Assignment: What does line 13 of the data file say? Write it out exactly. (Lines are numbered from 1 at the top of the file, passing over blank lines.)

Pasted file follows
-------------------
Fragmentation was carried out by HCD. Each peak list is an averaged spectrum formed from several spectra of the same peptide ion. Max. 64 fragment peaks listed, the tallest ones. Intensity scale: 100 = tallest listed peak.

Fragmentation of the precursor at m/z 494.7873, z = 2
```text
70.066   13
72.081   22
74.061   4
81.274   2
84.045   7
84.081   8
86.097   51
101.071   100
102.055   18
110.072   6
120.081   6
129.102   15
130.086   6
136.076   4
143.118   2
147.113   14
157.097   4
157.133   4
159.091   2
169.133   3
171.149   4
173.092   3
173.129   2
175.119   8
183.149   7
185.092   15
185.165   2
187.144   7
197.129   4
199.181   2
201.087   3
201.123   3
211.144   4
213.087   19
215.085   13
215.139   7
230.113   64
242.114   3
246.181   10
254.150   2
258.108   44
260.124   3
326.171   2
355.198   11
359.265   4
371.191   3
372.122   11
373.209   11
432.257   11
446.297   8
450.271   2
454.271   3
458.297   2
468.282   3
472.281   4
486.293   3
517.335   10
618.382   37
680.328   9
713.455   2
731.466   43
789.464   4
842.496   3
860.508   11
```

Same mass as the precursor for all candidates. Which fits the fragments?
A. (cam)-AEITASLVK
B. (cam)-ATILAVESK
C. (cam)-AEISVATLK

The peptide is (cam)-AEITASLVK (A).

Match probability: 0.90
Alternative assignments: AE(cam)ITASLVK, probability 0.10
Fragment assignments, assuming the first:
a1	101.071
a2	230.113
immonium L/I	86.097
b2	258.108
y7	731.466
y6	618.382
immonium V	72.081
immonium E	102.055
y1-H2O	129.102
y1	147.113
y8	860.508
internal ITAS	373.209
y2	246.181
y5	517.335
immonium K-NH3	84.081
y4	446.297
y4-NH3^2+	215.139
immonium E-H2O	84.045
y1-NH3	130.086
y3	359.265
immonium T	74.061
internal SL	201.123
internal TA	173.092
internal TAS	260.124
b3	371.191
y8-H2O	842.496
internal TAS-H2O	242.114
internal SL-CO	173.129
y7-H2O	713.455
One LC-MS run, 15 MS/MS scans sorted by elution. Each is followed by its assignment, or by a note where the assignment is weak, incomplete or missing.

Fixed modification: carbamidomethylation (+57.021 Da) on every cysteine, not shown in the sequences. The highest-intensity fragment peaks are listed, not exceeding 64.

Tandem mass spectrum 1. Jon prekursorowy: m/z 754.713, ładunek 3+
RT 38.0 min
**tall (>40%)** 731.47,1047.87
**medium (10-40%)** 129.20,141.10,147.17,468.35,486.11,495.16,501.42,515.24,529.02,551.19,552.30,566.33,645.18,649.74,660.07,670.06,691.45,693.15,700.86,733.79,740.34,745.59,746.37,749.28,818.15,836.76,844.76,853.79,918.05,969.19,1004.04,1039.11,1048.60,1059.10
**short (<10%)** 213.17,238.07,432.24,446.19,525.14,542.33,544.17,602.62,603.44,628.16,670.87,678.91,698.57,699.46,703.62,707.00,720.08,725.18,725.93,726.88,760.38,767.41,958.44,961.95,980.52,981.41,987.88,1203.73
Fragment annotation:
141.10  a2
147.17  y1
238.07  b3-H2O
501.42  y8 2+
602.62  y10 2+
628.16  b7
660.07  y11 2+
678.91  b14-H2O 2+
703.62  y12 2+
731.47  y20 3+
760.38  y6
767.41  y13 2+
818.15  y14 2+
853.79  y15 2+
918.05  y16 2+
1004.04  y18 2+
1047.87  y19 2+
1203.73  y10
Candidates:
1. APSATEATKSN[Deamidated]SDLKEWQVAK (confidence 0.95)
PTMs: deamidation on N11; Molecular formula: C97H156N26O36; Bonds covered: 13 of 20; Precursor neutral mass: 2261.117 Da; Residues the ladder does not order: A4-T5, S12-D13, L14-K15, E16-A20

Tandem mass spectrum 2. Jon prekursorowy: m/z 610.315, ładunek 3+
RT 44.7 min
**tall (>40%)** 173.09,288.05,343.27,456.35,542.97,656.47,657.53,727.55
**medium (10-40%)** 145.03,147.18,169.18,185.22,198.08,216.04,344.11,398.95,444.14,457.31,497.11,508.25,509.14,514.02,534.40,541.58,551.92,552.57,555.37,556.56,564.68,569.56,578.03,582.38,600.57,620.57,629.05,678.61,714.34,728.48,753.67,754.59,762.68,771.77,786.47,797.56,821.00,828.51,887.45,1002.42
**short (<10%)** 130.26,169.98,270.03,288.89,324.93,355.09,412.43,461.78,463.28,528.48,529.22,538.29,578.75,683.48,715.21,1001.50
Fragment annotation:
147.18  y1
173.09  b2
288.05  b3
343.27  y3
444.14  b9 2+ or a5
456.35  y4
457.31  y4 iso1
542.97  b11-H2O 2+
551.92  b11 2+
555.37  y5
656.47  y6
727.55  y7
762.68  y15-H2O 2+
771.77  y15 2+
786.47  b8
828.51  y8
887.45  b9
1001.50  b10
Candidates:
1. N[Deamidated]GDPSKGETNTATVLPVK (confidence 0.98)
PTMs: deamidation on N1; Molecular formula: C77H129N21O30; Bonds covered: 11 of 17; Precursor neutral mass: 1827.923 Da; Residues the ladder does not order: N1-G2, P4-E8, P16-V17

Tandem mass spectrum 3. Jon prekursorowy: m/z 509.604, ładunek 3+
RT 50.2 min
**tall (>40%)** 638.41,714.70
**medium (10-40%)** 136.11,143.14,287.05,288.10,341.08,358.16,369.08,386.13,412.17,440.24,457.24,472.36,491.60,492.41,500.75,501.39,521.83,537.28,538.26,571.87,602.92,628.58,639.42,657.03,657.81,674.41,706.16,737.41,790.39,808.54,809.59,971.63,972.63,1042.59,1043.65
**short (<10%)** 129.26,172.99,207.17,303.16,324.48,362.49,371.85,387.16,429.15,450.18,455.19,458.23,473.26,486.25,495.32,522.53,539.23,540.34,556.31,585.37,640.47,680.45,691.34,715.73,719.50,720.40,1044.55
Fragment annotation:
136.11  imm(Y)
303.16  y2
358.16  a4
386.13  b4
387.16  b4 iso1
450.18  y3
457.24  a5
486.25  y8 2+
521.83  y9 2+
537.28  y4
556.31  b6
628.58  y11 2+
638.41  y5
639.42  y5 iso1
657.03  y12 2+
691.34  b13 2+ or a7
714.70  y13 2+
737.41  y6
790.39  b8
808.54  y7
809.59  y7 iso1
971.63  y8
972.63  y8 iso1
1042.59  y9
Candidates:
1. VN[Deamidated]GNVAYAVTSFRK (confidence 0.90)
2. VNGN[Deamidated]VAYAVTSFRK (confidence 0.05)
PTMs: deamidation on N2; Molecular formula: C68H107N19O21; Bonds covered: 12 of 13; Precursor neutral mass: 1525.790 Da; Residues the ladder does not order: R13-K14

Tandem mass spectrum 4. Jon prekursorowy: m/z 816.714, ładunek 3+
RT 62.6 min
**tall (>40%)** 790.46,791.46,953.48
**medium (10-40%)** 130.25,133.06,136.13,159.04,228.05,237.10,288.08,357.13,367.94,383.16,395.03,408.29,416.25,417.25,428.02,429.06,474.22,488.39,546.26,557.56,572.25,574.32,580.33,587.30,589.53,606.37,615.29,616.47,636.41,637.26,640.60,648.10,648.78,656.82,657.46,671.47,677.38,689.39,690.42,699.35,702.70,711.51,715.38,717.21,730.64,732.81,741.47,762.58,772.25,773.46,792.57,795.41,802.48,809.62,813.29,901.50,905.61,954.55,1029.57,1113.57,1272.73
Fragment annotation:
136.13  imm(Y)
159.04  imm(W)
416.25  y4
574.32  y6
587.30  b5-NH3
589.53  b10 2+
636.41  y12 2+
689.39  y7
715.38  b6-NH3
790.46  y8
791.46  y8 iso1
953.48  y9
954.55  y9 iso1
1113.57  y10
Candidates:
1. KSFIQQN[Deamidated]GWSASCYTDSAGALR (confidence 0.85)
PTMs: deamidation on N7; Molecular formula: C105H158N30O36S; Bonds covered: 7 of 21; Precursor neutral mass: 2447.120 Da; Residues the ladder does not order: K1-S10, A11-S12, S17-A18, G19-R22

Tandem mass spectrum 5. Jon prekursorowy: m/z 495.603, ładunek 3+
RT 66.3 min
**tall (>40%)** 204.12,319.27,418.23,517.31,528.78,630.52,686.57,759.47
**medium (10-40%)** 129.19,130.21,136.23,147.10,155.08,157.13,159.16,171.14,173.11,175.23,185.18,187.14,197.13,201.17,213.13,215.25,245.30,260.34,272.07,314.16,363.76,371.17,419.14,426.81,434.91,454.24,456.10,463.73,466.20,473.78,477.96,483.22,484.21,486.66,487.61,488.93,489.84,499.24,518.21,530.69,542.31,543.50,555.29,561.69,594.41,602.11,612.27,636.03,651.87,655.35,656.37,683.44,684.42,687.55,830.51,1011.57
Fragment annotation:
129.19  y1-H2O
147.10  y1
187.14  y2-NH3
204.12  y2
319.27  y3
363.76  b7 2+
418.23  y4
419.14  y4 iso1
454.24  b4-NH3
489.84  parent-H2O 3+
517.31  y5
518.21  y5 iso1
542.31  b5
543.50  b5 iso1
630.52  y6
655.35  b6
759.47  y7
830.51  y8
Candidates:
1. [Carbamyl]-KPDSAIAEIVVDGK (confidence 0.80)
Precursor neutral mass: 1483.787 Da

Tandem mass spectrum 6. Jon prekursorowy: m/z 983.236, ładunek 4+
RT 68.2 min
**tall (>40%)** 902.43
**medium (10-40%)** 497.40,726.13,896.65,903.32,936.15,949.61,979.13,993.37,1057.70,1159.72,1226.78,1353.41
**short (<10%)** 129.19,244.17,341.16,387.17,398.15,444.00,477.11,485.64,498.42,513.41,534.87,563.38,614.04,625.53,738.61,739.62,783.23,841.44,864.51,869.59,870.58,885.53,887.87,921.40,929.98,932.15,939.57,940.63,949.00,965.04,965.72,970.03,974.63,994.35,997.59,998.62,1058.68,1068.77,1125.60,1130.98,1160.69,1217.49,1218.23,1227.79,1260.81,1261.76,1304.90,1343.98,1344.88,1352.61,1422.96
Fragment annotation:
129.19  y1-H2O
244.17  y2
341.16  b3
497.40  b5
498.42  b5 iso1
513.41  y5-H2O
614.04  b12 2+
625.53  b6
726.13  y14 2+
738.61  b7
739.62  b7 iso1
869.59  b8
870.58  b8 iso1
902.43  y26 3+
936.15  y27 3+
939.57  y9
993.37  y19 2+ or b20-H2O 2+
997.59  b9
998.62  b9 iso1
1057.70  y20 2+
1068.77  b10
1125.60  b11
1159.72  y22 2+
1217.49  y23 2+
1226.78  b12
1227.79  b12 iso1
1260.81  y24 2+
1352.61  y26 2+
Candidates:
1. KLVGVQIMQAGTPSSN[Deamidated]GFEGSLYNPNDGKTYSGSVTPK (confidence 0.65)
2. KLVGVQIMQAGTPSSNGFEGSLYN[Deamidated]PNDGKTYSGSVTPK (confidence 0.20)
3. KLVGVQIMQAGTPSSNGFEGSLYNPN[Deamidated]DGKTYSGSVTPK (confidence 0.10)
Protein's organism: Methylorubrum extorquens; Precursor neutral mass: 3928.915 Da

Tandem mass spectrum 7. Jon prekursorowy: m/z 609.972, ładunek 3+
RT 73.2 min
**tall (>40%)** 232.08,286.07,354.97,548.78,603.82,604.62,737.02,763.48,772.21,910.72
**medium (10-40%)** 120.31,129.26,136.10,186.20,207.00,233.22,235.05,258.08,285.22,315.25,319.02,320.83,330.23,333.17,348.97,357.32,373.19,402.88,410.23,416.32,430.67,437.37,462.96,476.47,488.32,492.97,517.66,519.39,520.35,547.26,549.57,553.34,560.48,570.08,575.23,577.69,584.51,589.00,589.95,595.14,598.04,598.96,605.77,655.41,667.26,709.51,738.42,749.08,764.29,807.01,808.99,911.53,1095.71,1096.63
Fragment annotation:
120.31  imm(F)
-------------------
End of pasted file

110.072   6